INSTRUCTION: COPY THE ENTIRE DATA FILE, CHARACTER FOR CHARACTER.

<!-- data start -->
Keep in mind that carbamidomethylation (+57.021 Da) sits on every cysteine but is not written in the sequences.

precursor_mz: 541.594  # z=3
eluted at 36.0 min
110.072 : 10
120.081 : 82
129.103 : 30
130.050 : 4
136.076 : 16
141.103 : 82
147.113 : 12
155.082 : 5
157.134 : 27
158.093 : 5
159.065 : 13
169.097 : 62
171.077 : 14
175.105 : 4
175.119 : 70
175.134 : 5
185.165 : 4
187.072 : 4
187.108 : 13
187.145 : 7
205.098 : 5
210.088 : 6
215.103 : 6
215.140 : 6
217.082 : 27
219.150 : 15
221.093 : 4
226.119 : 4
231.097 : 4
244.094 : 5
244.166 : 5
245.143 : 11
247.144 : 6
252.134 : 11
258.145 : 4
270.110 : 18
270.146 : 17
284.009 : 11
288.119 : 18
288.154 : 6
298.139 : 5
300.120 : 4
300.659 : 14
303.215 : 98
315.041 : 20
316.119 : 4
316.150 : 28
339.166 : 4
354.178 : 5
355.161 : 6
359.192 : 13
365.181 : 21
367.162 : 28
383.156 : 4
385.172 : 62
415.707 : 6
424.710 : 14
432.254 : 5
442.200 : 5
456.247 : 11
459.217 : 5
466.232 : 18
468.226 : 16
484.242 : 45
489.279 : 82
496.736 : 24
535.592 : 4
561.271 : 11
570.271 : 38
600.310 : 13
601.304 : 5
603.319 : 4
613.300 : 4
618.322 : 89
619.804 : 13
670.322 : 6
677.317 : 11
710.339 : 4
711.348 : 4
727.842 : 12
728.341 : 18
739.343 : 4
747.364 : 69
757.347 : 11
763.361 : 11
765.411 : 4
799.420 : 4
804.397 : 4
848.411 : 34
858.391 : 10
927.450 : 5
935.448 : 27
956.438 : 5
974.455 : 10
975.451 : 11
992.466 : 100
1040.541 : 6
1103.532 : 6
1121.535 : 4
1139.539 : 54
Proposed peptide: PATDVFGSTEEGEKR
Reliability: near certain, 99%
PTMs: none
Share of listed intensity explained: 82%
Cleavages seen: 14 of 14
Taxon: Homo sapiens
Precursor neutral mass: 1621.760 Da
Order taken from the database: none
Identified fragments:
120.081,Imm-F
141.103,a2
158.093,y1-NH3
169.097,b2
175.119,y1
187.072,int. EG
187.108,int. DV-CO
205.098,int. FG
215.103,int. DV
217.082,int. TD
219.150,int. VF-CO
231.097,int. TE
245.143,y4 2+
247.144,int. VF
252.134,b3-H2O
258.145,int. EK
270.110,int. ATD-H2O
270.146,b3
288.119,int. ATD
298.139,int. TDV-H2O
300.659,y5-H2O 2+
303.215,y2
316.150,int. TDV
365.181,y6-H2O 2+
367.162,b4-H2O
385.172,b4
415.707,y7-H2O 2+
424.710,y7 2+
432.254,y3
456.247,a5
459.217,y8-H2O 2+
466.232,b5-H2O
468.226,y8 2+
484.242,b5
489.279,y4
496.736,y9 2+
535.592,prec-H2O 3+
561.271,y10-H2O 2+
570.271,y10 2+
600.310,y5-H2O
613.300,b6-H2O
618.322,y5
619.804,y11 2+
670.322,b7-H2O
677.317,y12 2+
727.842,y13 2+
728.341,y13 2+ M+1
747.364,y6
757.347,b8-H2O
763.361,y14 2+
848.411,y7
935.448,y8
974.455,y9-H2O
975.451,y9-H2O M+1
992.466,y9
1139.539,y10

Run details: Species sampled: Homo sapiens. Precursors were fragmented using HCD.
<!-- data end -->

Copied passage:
Keep in mind that carbamidomethylation (+57.021 Da) sits on every cysteine but is not written in the sequences.

precursor_mz: 541.594  # z=3
eluted at 36.0 min
110.072 : 10
120.081 : 82
129.103 : 30
130.050 : 4
136.076 : 16
141.103 : 82
147.113 : 12
155.082 : 5
157.134 : 27
158.093 : 5
159.065 : 13
169.097 : 62
171.077 : 14
175.105 : 4
175.119 : 70
175.134 : 5
185.165 : 4
187.072 : 4
187.108 : 13
187.145 : 7
205.098 : 5
210.088 : 6
215.103 : 6
215.140 : 6
217.082 : 27
219.150 : 15
221.093 : 4
226.119 : 4
231.097 : 4
244.094 : 5
244.166 : 5
245.143 : 11
247.144 : 6
252.134 : 11
258.145 : 4
270.110 : 18
270.146 : 17
284.009 : 11
288.119 : 18
288.154 : 6
298.139 : 5
300.120 : 4
300.659 : 14
303.215 : 98
315.041 : 20
316.119 : 4
316.150 : 28
339.166 : 4
354.178 : 5
355.161 : 6
359.192 : 13
365.181 : 21
367.162 : 28
383.156 : 4
385.172 : 62
415.707 : 6
424.710 : 14
432.254 : 5
442.200 : 5
456.247 : 11
459.217 : 5
466.232 : 18
468.226 : 16
484.242 : 45
489.279 : 82
496.736 : 24
535.592 : 4
561.271 : 11
570.271 : 38
600.310 : 13
601.304 : 5
603.319 : 4
613.300 : 4
618.322 : 89
619.804 : 13
670.322 : 6
677.317 : 11
710.339 : 4
711.348 : 4
727.842 : 12
728.341 : 18
739.343 : 4
747.364 : 69
757.347 : 11
763.361 : 11
765.411 : 4
799.420 : 4
804.397 : 4
848.411 : 34
858.391 : 10
927.450 : 5
935.448 : 27
956.438 : 5
974.455 : 10
975.451 : 11
992.466 : 100
1040.541 : 6
1103.532 : 6
1121.535 : 4
1139.539 : 54
Proposed peptide: PATDVFGSTEEGEKR
Reliability: near certain, 99%
PTMs: none
Share of listed intensity explained: 82%
Cleavages seen: 14 of 14
Taxon: Homo sapiens
Precursor neutral mass: 1621.760 Da
Order taken from the database: none
Identified fragments:
120.081,Imm-F
141.103,a2
158.093,y1-NH3
169.097,b2
175.119,y1
187.072,int. EG
187.108,int. DV-CO
205.098,int. FG
215.103,int. DV
217.082,int. TD
219.150,int. VF-CO
231.097,int. TE
245.143,y4 2+
247.144,int. VF
252.134,b3-H2O
258.145,int. EK
270.110,int. ATD-H2O
270.146,b3
288.119,int. ATD
298.139,int. TDV-H2O
300.659,y5-H2O 2+
303.215,y2
316.150,int. TDV
365.181,y6-H2O 2+
367.162,b4-H2O
385.172,b4
415.707,y7-H2O 2+
424.710,y7 2+
432.254,y3
456.247,a5
459.217,y8-H2O 2+
466.232,b5-H2O
468.226,y8 2+
484.242,b5
489.279,y4
496.736,y9 2+
535.592,prec-H2O 3+
561.271,y10-H2O 2+
570.271,y10 2+
600.310,y5-H2O
613.300,b6-H2O
618.322,y5
619.804,y11 2+
670.322,b7-H2O
677.317,y12 2+
727.842,y13 2+
728.341,y13 2+ M+1
747.364,y6
757.347,b8-H2O
763.361,y14 2+
848.411,y7
935.448,y8
974.455,y9-H2O
975.451,y9-H2O M+1
992.466,y9
1139.539,y10

Run details: Species sampled: Homo sapiens. Precursors were fragmented using HCD.